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I am creating business card maker online, now so far everything was easy until i came to card rendering. In my html document i have:

width = 517px which is equals to 90mm
height = 287px which is equals to 50mm

And according to Photoshop 90mm -> 255px so I need to somehow convert 517px to 255px.

After some googling best solution i came up with so far is (517 / 5.7) * 3 which gives me 272 and it's far from correct answer.

Any suggestions would help a lot :)

P.S I am using php GD.

share|improve this question
    
Are you sure you're not mixing up different image resolutions? – BoltClock Jul 9 '12 at 8:53
    
    
It depends entirely on your monitors pixel per inch density as to how many pixels you will get in a certain amount of space. This means different peoples computers looking at the same website will see different values. – Jon Taylor Jul 9 '12 at 8:56
    
@BoltClock Well my image in html document is bigger so it would be easier to create what you want but when i render that image i want to shrink it to the actual size – Linas Jul 9 '12 at 8:58
    
Correct me if I'm wrong, but doesn't CSS let you specify measurements in physical distance units? I'm sure you can use mm and cm which would translate to the correct distances when you come to print - which is surely what matters here. – DaveRandom Jul 9 '12 at 8:58
up vote 3 down vote accepted

The correlation between pixels and physical measurements depends entirely on the display and how many physical pixels there are per (square) millimeter. 72ppi (pixels per inch) used to be a typical resolution, but with pixel density increasing across many devices, that's not a given anymore.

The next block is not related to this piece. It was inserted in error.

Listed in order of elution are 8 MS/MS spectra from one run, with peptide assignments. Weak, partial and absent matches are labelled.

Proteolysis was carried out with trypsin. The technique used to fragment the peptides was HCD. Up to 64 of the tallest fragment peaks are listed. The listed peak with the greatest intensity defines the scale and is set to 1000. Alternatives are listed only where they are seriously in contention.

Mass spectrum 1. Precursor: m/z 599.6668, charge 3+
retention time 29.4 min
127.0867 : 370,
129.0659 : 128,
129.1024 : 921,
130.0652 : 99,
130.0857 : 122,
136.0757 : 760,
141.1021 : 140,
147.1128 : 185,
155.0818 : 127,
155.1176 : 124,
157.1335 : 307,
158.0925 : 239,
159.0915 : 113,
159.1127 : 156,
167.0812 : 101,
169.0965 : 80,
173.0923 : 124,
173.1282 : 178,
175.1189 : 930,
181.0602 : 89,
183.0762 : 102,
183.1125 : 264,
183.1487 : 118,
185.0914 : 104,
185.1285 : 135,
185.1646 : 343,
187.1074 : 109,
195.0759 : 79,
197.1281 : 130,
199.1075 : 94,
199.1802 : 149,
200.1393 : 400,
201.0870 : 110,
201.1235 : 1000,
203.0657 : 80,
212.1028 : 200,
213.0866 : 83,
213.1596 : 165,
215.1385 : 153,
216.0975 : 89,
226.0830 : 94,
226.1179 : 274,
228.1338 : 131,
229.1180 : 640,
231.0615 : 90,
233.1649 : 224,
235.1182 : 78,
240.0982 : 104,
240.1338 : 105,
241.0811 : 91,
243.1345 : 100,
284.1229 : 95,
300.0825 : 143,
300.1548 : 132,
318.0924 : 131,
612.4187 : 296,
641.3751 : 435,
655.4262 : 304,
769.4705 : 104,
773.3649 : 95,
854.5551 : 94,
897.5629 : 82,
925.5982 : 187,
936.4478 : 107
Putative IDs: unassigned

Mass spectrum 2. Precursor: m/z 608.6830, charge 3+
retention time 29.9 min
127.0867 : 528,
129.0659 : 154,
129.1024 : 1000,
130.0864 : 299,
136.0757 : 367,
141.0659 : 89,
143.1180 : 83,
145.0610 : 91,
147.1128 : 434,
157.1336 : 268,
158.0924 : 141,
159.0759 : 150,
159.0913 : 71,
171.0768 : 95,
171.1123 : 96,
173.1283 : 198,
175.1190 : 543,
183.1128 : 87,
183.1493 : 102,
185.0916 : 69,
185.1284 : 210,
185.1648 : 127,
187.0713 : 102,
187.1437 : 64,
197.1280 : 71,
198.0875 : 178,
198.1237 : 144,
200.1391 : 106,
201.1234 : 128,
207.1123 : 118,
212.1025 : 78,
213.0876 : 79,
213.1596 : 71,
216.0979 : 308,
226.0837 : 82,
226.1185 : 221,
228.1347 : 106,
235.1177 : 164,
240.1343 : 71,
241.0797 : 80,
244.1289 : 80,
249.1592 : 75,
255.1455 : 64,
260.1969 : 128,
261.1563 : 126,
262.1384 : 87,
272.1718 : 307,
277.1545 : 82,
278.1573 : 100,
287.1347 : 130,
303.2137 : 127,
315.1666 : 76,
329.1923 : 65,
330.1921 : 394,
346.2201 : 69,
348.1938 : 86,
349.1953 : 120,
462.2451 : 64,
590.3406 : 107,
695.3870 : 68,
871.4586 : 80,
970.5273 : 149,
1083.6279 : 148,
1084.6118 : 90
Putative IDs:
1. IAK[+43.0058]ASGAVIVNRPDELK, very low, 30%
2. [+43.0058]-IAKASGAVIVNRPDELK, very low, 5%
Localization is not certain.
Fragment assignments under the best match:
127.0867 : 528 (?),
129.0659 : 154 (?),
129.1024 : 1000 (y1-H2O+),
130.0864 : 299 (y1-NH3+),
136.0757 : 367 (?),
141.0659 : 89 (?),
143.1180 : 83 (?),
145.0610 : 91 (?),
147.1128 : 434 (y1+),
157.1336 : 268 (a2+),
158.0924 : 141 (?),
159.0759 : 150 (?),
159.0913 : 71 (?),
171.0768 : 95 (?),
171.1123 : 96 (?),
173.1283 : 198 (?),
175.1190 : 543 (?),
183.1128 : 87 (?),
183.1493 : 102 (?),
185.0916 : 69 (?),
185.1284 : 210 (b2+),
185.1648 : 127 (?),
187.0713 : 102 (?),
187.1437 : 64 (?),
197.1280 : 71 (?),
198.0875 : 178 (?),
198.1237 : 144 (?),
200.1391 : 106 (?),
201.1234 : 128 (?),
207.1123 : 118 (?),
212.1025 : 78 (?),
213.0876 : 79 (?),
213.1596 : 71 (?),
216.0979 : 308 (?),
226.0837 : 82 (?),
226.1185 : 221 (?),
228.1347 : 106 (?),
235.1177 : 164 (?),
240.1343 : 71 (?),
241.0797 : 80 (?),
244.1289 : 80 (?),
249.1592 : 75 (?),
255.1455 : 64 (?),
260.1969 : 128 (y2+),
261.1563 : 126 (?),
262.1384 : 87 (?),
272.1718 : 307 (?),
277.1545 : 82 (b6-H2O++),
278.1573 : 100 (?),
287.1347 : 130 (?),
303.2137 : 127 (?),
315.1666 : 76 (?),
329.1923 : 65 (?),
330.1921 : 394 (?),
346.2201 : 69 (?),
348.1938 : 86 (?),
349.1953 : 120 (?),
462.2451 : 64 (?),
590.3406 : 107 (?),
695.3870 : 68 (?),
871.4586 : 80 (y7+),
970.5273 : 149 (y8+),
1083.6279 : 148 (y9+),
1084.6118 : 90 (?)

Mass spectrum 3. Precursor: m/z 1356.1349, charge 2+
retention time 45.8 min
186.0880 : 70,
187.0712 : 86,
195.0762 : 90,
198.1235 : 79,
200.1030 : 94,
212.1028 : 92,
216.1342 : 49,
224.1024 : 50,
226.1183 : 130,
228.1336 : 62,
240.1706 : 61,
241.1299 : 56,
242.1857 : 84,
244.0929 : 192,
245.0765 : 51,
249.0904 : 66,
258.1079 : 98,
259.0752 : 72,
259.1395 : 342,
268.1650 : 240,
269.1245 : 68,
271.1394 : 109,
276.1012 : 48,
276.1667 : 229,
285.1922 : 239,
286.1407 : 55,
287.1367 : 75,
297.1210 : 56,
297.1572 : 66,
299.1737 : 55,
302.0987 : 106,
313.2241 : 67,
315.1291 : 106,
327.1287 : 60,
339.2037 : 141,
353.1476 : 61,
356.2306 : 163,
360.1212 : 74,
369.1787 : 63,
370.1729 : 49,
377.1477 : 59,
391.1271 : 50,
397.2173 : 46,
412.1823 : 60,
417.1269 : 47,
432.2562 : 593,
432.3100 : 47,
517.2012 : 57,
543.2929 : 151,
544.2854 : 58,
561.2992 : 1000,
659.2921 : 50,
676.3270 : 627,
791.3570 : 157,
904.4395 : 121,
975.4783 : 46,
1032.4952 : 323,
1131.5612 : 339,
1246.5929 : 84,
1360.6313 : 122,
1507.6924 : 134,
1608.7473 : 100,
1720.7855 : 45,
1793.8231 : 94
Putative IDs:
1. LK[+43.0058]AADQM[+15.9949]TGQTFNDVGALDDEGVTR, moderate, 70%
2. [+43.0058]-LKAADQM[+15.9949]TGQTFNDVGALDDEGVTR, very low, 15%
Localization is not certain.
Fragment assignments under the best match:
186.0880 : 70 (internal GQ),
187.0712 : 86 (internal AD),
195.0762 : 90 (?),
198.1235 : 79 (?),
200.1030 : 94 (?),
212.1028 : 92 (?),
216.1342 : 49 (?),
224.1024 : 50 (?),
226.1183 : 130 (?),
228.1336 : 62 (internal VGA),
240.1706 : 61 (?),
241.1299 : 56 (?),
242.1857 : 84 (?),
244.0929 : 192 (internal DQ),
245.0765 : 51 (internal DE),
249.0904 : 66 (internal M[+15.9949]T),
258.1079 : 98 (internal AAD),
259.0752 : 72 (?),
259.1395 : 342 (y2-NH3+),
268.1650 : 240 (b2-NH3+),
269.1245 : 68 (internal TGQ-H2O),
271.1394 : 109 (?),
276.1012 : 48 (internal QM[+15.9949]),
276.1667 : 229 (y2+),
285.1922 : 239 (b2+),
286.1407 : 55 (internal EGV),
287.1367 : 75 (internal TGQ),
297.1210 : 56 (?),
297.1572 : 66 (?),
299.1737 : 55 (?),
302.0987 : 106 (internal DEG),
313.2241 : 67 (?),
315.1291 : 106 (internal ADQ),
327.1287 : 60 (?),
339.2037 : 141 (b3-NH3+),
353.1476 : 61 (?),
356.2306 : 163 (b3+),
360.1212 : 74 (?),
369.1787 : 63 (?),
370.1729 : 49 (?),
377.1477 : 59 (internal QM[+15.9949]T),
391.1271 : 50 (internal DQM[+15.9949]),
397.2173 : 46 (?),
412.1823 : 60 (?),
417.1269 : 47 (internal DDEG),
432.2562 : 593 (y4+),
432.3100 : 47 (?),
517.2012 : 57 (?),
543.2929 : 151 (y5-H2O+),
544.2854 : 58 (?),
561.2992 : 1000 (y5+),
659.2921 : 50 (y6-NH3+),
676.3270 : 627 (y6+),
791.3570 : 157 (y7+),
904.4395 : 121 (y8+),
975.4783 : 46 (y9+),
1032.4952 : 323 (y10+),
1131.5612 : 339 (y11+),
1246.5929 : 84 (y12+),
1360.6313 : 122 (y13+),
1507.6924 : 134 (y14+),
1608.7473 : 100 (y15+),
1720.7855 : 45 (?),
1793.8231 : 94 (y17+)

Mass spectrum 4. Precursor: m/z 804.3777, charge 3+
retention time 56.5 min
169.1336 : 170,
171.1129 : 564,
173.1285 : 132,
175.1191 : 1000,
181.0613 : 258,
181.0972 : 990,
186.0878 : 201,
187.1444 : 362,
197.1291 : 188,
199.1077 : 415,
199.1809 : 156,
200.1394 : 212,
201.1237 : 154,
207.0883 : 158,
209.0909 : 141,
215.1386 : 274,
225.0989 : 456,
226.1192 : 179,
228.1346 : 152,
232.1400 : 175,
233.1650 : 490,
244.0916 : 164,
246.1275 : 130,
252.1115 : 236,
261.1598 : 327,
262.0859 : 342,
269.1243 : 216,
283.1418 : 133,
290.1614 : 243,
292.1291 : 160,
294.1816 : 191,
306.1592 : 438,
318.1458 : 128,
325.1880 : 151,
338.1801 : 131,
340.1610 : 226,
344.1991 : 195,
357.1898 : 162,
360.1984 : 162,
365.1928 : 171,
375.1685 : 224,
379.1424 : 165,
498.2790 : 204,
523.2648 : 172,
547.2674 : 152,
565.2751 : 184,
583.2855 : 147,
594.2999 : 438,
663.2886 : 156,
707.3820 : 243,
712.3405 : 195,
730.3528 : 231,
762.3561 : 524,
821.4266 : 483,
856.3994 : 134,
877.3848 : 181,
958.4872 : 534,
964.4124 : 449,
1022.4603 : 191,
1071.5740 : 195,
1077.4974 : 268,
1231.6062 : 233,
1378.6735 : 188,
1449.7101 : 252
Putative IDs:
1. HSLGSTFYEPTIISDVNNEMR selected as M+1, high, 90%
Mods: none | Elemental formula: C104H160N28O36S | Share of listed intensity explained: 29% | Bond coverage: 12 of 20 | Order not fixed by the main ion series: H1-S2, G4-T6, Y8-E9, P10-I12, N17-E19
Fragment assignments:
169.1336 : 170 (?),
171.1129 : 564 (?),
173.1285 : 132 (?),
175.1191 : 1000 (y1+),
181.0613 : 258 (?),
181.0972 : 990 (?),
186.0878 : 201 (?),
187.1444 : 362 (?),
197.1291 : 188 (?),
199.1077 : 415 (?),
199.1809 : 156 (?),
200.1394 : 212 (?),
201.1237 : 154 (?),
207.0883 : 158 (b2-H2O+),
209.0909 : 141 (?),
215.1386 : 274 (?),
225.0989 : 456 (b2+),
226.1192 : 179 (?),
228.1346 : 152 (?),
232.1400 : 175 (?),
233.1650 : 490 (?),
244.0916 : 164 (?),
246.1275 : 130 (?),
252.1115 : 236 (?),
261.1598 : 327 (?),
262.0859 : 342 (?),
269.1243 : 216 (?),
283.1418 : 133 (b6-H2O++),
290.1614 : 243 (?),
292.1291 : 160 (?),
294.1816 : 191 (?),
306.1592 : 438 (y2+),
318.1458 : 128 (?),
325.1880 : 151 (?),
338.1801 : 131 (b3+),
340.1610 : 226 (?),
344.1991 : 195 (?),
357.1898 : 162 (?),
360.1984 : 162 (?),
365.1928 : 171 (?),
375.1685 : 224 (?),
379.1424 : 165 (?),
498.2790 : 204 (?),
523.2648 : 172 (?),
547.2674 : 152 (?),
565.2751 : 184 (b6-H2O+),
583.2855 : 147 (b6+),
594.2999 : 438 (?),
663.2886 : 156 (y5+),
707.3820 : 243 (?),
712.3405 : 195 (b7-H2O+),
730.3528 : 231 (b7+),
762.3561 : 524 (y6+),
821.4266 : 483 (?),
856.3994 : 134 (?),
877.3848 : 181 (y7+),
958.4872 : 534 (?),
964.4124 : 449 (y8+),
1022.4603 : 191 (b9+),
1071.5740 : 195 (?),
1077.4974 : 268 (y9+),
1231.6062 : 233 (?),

There's simply no standard formula.

share|improve this answer
    
okay so what if i want to create image let's say 100x100mm with this function imagecreatetruecolor how can i know what numbers to use? – Linas Jul 9 '12 at 9:03
    
@Linas Is this for the purposes of printing? Who is printing the cards, you or the end user? – DaveRandom Jul 9 '12 at 9:05
    
Yes it is for printing and i will also going to need to generate pdf document so it's crucial for me to understand how does this work – Linas Jul 9 '12 at 9:06
    
@Linas Then take 72ppi as a rule of thumb and create an image that has enough pixels to display as 100x100mm in size on a display with 72ppi. If that's supposed to be for printing though, you need at least 300ppi for acceptable print quality, i.e. several times the pixels. – deceze Jul 9 '12 at 9:06
1  
So after many tries i got this formula 517 / 2.02 and it works perfectly with any size so far, now all that's left is to figure out how to get my text offset size etc lol, anyways you helped me a lot, so i will accept your answer. – Linas Jul 9 '12 at 10:24

The resulting pixel number depends on the DPI (resolution) of the output media.

Starting with 90mm equaling ~3,54in you get:

72dpi:  255px
96dpi:  340px
120dpi: 425px
146dpi: 517px
share|improve this answer

If you don't want to do all the calculation there is a PHP Class which can do this for you.

Here are some informatiosn what the Library can do: When layouting things one often has to compute various positions, zoom factors, scalings and the like. When the specific sizes are of dynamical nature the layout code quicky gets a confusing endless series of mathematical equations. You name it: spaghetti code. This library tries to offer two approaches to solve this problem:

  • by taking handling of units from explicit recomputation to implicit consideration, so all you have to do is name what unit a specific value is to be interpreted as
  • by offering well known arithmetical concepts as types which allows to think in a more high level way about layouting instead of just simple numeric values.

https://github.com/arkascha/php-urithmetic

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I think px divided by 2.02 works perfect in my case at any size of page.
In php code i use :

<?php $mm = $px/2.02 ?>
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